On June 18, 2019 Canada launched the Home Child-Care Provider Pilot and Home Support Worker Pilot.
The Home Child-Care Provider Pilot and Home Support Worker Pilot are 2 economic pilot programs targeted to foreign national caregivers who:
- have a job offer or Canadian work experience in an eligible caregiver occupation; and
- meet minimum education and language proficiency requirements.
The ability to be a foreign caregiver in Canada has largely been restricted to these two programs as the Department of Employment and Social Development Canada has issued Ministerial Instructions refusing to process Labour Market Impact Assessments for caregivers.
A maximum of 2,750 complete applications will be processed per year in each pilot.
Applicants with 24 Months or more of Eligible Experience
Applicants with 24 months or more of eligible Canadian work experience must satisfy the following criteria:
- meet the minimum language requirements of Canadian Language Benchmark 5 in Listening, Reading, Speaking and Writing;
- meet the minimum education requirements of having either a Canadian one-year post secondary (or higher) educational credential or a foreign educational credential that is equivalent to a completed one-year Canadian post-secondary (or higher) educational credential;
- meet the work experience requirement; and
- be admissible to Canada.
Eligible Canadian experience must be full-time work of at least 30 hours per week in the following applications:
- Home Child-Care Providers (except for foster parents);
- Home Support Workers.
Housekeepers and related occupations are not eligible to apply.
Canadian work experience does not need to be continuous to qualify, but the period of 24 months of required employment does not include
- any extended absence from Canada (including any time worked for an employer outside Canada);
On November 8, 2013, Citizenship and Immigration Canada (“CIC”) announced significant changes to the Canadian Experience Class (“CEC”).
The CEC is a very popular program for immigrating to Canada. Subject to narrow exceptions, individuals qualify for the CEC if:
- they plan to live outside of Quebec;
- they have at least 12 months of full-time skilled work experience in Canada during the three-year period before they apply;
- they gained their skilled work experience in Canada with the proper authorization;
- they were not self employed when they gained their skilled work experience; and
- they meet required language levels (which vary according to occupation).
Qualifying skilled work experience is work experience in one or more National Occupational Classification (“NOC”) Skill Type 0, or Skill Level A or B, occupations. The NOC is a Ministry of Economic and Social Development initiative which categorizes all occupations in Canada. It can be found here.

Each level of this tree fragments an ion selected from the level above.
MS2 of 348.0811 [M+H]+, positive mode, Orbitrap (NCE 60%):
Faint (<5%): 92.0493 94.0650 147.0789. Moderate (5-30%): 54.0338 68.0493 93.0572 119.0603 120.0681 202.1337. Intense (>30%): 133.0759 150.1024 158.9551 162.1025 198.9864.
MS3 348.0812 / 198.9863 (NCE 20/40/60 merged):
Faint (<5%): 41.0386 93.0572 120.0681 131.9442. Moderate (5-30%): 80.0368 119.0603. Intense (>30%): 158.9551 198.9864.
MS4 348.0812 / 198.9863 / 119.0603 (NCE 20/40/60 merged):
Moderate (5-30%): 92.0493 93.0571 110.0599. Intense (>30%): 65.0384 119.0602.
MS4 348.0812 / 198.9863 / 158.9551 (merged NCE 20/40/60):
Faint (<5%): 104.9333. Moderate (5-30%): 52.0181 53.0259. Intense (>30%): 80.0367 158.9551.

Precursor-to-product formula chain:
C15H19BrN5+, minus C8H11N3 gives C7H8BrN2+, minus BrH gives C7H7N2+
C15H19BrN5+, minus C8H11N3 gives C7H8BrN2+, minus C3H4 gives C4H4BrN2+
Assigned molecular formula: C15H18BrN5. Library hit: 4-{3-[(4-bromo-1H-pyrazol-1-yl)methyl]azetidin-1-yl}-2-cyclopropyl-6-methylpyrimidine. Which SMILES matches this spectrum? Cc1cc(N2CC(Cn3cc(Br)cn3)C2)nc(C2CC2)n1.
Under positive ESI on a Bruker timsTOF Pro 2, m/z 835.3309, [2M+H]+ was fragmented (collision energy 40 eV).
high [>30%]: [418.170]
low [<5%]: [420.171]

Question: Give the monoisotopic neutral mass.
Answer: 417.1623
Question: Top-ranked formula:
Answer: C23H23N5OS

The November 8 changes introduce an annual cap on the number of CEC applications that CIC will accept each year, introduce a further sub-cap for NOC Skill Level B occupations, and eliminate certain NOC Skill Level B occupations from being eligible for the CEC.
The above changes took affect on November 9, 2013. They only apply to applications which CIC receives after that date.
CIC will consider a maximum of 12,000 completed CEC applications each year. Within the overall 12,000 application cap, CIC will process a maximum of 200 new CEC applications per NOC Skill Level B occupation each year.
While there is no sub-cap on CEC applications in NOC Skill Type 0 or NOC Skill Level A occupations, these occupations are subject to the overall cap of 12,000 new applications.Read more ›
In a much anticipated change, the Federal Government has announced a series of changes to the Federal Immigrant Investor Program (“FIIP“) in the Gazette. Changes to the Quebec Investor Program are expected shortly.
The Government of Canada is proposing that amendments be made to the definition of “investor” and “investment” in section 88 of the Regulations that would increase the investment amount from $400,000 to $800,000 and the personal net worth amount from $800,000 to $1.6M for Investor class applicants.
No FIIP applications will be accepted unless they are post-marked or received by the designated Citizenship and Immigration Canada office before June 26, 2010. This pause will extend until the coming into force of proposed regulatory amendments to the definitions of “Investor” and “Investment” applicable to Business Immigrants in Division 2 of Part 6 of the Immigration and Refugee Protection Regulations.
FIIP applications received on or after the coming into force of the proposed regulatory amendments shall be processed concurrently with those federal applications received prior to the administrative pause in a ratio consistent with operational requirements.
Why The Doubling?
The Government of Canada is first of all confident that this will not reduce the number of applicants. 80% of FIIP applicants in 2009 came from the Asia-Pacific Region, which continues to boom despite the global economic crisis.
According to the Gazette, the increase will result in a net economic benefit to Canada of $59,229 per investment. In total, this would result in a benefit of $600,000,000 per year to Canada.
While $600,000,000 isn’t bad (you could almost fund security for a G8 summit with that amount), it’s interesting to note that an increase of $400,000 per investment only results in a $60,000 benefit.Read more ›